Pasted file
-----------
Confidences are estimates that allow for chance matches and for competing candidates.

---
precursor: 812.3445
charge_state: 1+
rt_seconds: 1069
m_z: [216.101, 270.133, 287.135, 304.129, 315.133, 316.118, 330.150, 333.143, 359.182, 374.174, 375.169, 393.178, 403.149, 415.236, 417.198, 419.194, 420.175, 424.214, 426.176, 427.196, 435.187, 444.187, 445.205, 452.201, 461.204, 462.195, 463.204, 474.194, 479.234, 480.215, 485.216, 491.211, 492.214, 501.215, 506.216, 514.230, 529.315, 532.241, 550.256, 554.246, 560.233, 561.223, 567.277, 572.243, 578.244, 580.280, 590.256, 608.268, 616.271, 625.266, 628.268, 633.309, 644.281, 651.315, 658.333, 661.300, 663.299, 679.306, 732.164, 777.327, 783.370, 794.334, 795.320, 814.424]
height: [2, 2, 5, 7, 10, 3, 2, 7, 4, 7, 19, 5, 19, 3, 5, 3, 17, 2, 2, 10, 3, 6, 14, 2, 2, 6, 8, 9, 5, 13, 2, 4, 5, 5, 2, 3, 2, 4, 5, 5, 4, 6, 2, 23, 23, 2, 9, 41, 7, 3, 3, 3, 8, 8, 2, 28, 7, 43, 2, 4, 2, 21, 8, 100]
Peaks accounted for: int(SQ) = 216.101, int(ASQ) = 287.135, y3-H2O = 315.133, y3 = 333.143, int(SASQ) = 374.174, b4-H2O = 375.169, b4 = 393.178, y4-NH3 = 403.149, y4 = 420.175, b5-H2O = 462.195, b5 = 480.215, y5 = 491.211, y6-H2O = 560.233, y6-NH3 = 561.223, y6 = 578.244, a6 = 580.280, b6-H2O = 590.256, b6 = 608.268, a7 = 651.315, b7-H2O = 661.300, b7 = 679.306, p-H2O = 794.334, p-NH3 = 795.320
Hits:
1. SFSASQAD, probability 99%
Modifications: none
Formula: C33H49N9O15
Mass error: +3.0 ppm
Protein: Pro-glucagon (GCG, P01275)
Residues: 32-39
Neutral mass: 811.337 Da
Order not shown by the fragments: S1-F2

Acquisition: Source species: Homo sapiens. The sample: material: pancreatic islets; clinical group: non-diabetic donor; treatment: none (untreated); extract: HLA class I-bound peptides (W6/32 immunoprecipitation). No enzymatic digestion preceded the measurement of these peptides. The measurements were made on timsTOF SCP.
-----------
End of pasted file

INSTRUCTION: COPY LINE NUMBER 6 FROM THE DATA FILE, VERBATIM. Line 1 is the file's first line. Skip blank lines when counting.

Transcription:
m_z: [216.101, 270.133, 287.135, 304.129, 315.133, 316.118, 330.150, 333.143, 359.182, 374.174, 375.169, 393.178, 403.149, 415.236, 417.198, 419.194, 420.175, 424.214, 426.176, 427.196, 435.187, 444.187, 445.205, 452.201, 461.204, 462.195, 463.204, 474.194, 479.234, 480.215, 485.216, 491.211, 492.214, 501.215, 506.216, 514.230, 529.315, 532.241, 550.256, 554.246, 560.233, 561.223, 567.277, 572.243, 578.244, 580.280, 590.256, 608.268, 616.271, 625.266, 628.268, 633.309, 644.281, 651.315, 658.333, 661.300, 663.299, 679.306, 732.164, 777.327, 783.370, 794.334, 795.320, 814.424]